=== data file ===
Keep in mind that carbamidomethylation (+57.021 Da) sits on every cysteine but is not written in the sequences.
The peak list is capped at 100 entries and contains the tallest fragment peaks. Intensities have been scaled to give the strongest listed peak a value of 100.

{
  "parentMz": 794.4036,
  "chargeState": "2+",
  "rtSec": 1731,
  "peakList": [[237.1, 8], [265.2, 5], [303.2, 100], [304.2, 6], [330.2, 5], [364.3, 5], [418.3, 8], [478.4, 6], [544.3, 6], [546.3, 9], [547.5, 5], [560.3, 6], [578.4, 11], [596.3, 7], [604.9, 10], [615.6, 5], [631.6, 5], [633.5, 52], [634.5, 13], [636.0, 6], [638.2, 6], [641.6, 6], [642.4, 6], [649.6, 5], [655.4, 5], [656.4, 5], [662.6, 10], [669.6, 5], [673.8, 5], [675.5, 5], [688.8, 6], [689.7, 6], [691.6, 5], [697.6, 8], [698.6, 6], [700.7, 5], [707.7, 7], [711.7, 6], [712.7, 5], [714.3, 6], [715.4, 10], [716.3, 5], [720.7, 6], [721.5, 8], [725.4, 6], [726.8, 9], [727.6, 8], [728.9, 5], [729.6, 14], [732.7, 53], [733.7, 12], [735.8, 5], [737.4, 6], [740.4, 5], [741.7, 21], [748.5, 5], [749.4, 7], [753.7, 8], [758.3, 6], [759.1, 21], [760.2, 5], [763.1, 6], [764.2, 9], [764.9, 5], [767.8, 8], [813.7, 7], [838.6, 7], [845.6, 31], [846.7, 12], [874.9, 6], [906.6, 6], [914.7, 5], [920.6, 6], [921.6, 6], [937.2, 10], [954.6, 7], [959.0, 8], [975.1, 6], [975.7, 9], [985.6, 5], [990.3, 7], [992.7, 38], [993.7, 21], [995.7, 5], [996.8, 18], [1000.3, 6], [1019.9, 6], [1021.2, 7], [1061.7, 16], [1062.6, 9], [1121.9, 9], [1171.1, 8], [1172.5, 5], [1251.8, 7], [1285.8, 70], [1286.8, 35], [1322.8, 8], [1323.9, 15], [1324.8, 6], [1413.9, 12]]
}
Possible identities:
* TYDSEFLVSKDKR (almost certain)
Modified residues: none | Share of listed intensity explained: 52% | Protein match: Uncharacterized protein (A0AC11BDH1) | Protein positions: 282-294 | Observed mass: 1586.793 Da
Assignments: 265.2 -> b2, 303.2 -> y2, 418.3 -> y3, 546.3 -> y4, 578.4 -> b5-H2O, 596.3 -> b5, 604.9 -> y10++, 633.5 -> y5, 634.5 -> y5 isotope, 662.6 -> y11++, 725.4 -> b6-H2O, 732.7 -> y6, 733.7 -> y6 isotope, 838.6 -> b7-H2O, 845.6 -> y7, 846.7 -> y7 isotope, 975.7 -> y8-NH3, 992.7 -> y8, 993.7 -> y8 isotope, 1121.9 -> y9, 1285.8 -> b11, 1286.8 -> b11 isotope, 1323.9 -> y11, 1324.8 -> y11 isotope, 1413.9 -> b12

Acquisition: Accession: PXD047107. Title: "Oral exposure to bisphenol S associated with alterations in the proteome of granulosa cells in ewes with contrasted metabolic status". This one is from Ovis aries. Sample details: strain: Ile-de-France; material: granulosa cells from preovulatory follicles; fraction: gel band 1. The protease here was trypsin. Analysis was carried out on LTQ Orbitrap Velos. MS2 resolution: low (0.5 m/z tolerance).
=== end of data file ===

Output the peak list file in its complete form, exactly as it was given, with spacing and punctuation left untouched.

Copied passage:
Keep in mind that carbamidomethylation (+57.021 Da) sits on every cysteine but is not written in the sequences.
The peak list is capped at 100 entries and contains the tallest fragment peaks. Intensities have been scaled to give the strongest listed peak a value of 100.

{
  "parentMz": 794.4036,
  "chargeState": "2+",
  "rtSec": 1731,
  "peakList": [[237.1, 8], [265.2, 5], [303.2, 100], [304.2, 6], [330.2, 5], [364.3, 5], [418.3, 8], [478.4, 6], [544.3, 6], [546.3, 9], [547.5, 5], [560.3, 6], [578.4, 11], [596.3, 7], [604.9, 10], [615.6, 5], [631.6, 5], [633.5, 52], [634.5, 13], [636.0, 6], [638.2, 6], [641.6, 6], [642.4, 6], [649.6, 5], [655.4, 5], [656.4, 5], [662.6, 10], [669.6, 5], [673.8, 5], [675.5, 5], [688.8, 6], [689.7, 6], [691.6, 5], [697.6, 8], [698.6, 6], [700.7, 5], [707.7, 7], [711.7, 6], [712.7, 5], [714.3, 6], [715.4, 10], [716.3, 5], [720.7, 6], [721.5, 8], [725.4, 6], [726.8, 9], [727.6, 8], [728.9, 5], [729.6, 14], [732.7, 53], [733.7, 12], [735.8, 5], [737.4, 6], [740.4, 5], [741.7, 21], [748.5, 5], [749.4, 7], [753.7, 8], [758.3, 6], [759.1, 21], [760.2, 5], [763.1, 6], [764.2, 9], [764.9, 5], [767.8, 8], [813.7, 7], [838.6, 7], [845.6, 31], [846.7, 12], [874.9, 6], [906.6, 6], [914.7, 5], [920.6, 6], [921.6, 6], [937.2, 10], [954.6, 7], [959.0, 8], [975.1, 6], [975.7, 9], [985.6, 5], [990.3, 7], [992.7, 38], [993.7, 21], [995.7, 5], [996.8, 18], [1000.3, 6], [1019.9, 6], [1021.2, 7], [1061.7, 16], [1062.6, 9], [1121.9, 9], [1171.1, 8], [1172.5, 5], [1251.8, 7], [1285.8, 70], [1286.8, 35], [1322.8, 8], [1323.9, 15], [1324.8, 6], [1413.9, 12]]
}
Possible identities:
* TYDSEFLVSKDKR (almost certain)
Modified residues: none | Share of listed intensity explained: 52% | Protein match: Uncharacterized protein (A0AC11BDH1) | Protein positions: 282-294 | Observed mass: 1586.793 Da
Assignments: 265.2 -> b2, 303.2 -> y2, 418.3 -> y3, 546.3 -> y4, 578.4 -> b5-H2O, 596.3 -> b5, 604.9 -> y10++, 633.5 -> y5, 634.5 -> y5 isotope, 662.6 -> y11++, 725.4 -> b6-H2O, 732.7 -> y6, 733.7 -> y6 isotope, 838.6 -> b7-H2O, 845.6 -> y7, 846.7 -> y7 isotope, 975.7 -> y8-NH3, 992.7 -> y8, 993.7 -> y8 isotope, 1121.9 -> y9, 1285.8 -> b11, 1286.8 -> b11 isotope, 1323.9 -> y11, 1324.8 -> y11 isotope, 1413.9 -> b12

Acquisition: Accession: PXD047107. Title: "Oral exposure to bisphenol S associated with alterations in the proteome of granulosa cells in ewes with contrasted metabolic status". This one is from Ovis aries. Sample details: strain: Ile-de-France; material: granulosa cells from preovulatory follicles; fraction: gel band 1. The protease here was trypsin. Analysis was carried out on LTQ Orbitrap Velos. MS2 resolution: low (0.5 m/z tolerance).